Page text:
Thank you. The United States would like to highlight that a major focus of this year’s Advancement of Women agenda item concerns women’s political participation. The Secretary-General’s report encourages member states to exert political will to eliminate barriers to women’s participation at all levels of decision-making, including in situations of political transition. The small percentage of women serving in elected or appointed office, in the judiciary, and running for office is disappointing. The scarcity of reliable data on women’s participation in elections also is cause for concern. The Equal Futures Partnership, launched by the United States and other partners during UNGA 2012, aims, among other goals, to encourage participants to take concrete actions to promote women’s political empowerment. This international, multilateral effort involves new high-level commitments – including legal, regulatory, and policy reforms – to increase women’s and girls’ participation in public life and help ensure that they lead and benefit from economic growth. We are pleased that a year later, 24 additional countries have joined the 12 original founding countries. We also recognize and welcome the ongoing involvement of multilateral entities in this partnership, including the World Bank and UN Women, as well as the contributions of leading businesses and nonprofits.
Recognizing that women and girls must be able to live free from the fear of violence, not only for their physical well-being, but also to take advantage of new political and economic opportunities, Secretary of State Kerry recently announced a new U.S. initiative called “Safe from the Start.” Designed to prevent and respond to gender-based violence in humanitarian crisis situations worldwide, the initial $10 million the United States has committed through this initiative will enable the International Committee of the Red Cross, UNHCR, and other partner organizations to hire specialized staff, launch new programs, and develop innovative methods to protect women and girls starting right at the onset of an emergency. Preventing and responding to all forms of gender-based violence globally – both in conflict and non-conflict settings – is a top priority for the United States. We welcome ongoing commitment and action to address this global scourge, which includes intimate partner violence, sexual violence in conflict, and harmful traditional practices such as early and forced marriage and female genital mutilation/cutting.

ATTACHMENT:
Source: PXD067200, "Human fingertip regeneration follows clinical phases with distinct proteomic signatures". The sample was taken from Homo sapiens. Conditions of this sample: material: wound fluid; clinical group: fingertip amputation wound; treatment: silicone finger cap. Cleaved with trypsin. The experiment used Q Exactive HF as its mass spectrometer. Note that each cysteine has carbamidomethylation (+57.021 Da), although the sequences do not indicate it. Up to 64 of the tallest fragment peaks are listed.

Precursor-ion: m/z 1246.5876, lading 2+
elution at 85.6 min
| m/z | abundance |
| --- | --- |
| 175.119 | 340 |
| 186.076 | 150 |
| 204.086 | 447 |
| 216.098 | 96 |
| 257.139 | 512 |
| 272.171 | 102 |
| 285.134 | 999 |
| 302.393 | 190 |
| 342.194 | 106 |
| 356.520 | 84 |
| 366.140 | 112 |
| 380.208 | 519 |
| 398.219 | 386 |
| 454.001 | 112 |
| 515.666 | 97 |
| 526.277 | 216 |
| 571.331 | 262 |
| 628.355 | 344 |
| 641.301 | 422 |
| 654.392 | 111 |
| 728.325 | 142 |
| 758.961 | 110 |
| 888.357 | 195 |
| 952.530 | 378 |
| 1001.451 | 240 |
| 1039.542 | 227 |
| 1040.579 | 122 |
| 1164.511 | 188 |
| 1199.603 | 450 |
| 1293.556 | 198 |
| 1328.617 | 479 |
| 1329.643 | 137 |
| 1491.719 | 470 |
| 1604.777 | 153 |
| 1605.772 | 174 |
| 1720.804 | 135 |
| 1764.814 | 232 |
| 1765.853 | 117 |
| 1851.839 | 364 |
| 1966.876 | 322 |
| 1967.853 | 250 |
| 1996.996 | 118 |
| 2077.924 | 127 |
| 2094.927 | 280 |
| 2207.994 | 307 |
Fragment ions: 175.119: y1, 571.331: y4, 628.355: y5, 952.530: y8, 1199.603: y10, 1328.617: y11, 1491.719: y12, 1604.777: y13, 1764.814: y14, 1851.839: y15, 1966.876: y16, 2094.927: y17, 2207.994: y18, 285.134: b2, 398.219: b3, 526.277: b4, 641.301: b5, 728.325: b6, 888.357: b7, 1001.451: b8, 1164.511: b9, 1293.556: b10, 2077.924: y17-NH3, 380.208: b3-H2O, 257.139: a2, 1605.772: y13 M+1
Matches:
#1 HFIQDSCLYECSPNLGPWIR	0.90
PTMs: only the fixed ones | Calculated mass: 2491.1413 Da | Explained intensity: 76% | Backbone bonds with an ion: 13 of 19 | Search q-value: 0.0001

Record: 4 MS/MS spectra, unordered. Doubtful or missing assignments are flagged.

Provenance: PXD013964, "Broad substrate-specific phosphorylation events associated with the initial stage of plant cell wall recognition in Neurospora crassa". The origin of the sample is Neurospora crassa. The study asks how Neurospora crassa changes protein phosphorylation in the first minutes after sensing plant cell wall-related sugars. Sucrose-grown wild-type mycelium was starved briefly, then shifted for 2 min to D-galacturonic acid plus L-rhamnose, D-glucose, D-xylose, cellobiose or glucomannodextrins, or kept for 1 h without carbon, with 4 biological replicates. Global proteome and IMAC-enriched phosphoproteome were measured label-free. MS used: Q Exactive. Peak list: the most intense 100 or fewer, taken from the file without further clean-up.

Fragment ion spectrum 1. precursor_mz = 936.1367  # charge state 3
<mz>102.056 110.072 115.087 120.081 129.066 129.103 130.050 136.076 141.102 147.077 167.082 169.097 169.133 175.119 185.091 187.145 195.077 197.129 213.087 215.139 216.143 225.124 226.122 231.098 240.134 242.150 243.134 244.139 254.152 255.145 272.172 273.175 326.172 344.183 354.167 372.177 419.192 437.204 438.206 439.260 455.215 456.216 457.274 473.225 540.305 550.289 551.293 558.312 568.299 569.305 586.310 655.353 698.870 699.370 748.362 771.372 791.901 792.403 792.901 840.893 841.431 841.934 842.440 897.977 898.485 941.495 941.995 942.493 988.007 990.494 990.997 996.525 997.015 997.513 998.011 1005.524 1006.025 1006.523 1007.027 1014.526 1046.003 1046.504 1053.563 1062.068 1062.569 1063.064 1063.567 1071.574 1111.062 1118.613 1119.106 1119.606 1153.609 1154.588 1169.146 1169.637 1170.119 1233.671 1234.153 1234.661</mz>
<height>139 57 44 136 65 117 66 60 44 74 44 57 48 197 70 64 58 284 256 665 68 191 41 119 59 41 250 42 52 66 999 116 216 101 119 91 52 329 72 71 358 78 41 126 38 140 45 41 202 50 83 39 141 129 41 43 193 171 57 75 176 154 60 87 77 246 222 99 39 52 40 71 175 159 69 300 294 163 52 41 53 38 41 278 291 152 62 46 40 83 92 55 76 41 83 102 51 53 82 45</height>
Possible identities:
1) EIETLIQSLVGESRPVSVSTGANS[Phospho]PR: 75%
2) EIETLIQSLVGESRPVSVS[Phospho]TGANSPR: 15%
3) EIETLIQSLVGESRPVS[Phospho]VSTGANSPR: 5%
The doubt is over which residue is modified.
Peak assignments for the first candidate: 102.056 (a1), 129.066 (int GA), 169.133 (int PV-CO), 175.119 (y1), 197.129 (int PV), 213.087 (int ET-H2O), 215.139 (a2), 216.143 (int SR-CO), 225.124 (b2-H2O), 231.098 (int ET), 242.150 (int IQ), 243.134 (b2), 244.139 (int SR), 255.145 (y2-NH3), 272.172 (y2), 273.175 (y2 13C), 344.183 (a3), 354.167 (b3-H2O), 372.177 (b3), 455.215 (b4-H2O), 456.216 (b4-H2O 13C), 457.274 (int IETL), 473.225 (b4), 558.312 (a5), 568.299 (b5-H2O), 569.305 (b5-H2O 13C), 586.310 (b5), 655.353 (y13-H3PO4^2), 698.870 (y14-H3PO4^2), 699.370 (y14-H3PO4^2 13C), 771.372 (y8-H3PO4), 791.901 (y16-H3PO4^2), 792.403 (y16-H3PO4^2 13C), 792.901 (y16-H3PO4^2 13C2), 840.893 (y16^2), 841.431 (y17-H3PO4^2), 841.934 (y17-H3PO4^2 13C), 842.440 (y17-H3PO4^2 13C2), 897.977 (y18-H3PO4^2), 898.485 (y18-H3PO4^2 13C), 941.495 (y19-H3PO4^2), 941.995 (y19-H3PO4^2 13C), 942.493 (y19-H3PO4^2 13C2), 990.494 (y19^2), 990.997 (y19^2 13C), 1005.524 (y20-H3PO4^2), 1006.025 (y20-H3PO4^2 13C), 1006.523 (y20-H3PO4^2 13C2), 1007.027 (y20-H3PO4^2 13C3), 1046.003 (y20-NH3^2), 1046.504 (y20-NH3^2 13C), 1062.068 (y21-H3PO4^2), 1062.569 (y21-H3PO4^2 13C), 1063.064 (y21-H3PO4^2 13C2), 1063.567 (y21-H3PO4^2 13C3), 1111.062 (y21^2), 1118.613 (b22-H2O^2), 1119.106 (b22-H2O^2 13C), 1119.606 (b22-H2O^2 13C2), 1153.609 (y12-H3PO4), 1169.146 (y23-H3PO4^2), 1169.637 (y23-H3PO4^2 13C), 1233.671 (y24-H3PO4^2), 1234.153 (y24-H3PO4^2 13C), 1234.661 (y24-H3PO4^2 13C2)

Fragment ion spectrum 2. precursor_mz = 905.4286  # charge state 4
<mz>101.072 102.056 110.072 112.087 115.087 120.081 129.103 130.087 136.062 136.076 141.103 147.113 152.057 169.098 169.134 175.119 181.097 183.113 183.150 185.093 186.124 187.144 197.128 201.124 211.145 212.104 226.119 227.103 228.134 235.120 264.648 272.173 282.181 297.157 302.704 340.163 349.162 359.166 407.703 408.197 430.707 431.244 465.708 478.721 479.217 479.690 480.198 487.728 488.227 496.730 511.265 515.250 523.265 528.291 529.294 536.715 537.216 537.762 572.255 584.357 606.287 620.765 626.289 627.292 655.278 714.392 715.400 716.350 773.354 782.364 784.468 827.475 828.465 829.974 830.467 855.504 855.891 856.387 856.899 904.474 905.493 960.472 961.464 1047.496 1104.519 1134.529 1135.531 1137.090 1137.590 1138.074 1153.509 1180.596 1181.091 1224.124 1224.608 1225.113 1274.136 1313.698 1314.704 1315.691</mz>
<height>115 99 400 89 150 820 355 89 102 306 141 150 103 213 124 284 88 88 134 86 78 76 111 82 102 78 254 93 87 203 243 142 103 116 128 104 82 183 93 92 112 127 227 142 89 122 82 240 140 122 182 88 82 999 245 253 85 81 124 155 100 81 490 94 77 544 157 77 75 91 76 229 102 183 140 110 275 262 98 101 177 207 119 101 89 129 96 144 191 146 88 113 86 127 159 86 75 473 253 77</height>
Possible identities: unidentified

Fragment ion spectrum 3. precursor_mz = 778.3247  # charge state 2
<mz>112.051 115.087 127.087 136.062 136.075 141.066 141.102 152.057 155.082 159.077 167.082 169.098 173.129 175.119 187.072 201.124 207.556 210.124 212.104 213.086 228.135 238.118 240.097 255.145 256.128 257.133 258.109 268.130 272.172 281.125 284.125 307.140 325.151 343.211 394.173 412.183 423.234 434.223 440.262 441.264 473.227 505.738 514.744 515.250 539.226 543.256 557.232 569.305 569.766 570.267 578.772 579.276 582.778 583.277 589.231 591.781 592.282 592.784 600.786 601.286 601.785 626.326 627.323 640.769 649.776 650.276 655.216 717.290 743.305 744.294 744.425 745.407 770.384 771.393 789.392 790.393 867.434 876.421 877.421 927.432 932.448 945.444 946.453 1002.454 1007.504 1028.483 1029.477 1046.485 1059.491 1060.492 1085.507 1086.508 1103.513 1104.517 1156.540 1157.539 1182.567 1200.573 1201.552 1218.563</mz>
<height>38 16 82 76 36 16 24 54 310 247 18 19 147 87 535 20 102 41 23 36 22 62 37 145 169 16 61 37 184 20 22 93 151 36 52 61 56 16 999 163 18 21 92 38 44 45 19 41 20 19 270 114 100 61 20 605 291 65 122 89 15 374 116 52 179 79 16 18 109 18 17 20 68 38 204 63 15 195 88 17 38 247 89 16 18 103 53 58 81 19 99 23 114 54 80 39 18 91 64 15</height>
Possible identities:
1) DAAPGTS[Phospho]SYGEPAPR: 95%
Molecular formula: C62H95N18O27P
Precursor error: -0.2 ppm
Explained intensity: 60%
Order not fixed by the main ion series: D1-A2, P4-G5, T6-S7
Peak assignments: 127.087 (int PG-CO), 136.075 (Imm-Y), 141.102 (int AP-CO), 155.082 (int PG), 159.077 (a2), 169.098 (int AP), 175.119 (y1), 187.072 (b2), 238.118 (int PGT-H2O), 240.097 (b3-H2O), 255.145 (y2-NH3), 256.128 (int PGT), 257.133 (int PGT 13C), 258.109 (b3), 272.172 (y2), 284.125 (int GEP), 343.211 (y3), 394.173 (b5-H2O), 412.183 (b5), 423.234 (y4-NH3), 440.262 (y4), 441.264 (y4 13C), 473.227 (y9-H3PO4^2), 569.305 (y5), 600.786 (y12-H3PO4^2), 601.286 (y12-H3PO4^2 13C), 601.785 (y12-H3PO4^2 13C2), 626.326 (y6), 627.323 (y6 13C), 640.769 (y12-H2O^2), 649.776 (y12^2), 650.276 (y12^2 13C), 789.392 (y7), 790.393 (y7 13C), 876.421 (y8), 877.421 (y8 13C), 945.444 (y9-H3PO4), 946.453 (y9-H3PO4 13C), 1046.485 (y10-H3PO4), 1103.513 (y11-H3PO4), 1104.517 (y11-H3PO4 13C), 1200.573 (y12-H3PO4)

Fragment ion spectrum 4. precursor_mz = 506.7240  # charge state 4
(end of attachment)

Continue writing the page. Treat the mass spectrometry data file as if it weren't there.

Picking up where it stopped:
Another focus of the agenda item we are now considering is the situation of women in rural areas. The United States recognizes the important role rural women play, particularly in agriculture, and their disproportionate impoverishment. In September, the U.S. Agency for International Development and the retailer Walmart signed a Global Memorandum of Understanding to empower women economically. Their first effort will help 40,000 women farmers in Bangladesh take on more prominent roles in agriculture production and marketing.
Let me conclude by raising an ongoing priority for the United States: women’s equal right to a nationality. Nationality laws that discriminate against women are a significant cause of statelessness, and recent research has shown that this form of discrimination threatens family unity. Stateless persons often lack access to lawful employment, face travel restrictions, and are unable to pass on nationality to their children. These factors increase their chances of being exploited and abused, including through forced migration and trafficking in persons. We note that the report before us on the Committee on the Elimination of Discrimination Against Women’s July 2012 session lists “nationality” as a key area of concern on which country Rapporteurs should focus. The United States’ Women’s Nationality Initiative has two broad objectives. The initiative seeks to increase awareness of the importance of equal nationality rights for women and the consequences of discrimination. It also asks governments to amend nationality laws that discriminate against women; ensure universal birth registration; and establish procedures to facilitate the acquisition of citizenship for stateless persons.
Looking ahead, as member states formulate our objectives for the period following the 2015 target date for the Millennium Development Goals, it is critical that gender issues, including women, peace, and security issues, be considered.
Thank you for your attention, and the United States looks forward to working with member states on this year’s many resolutions to advance the status of women.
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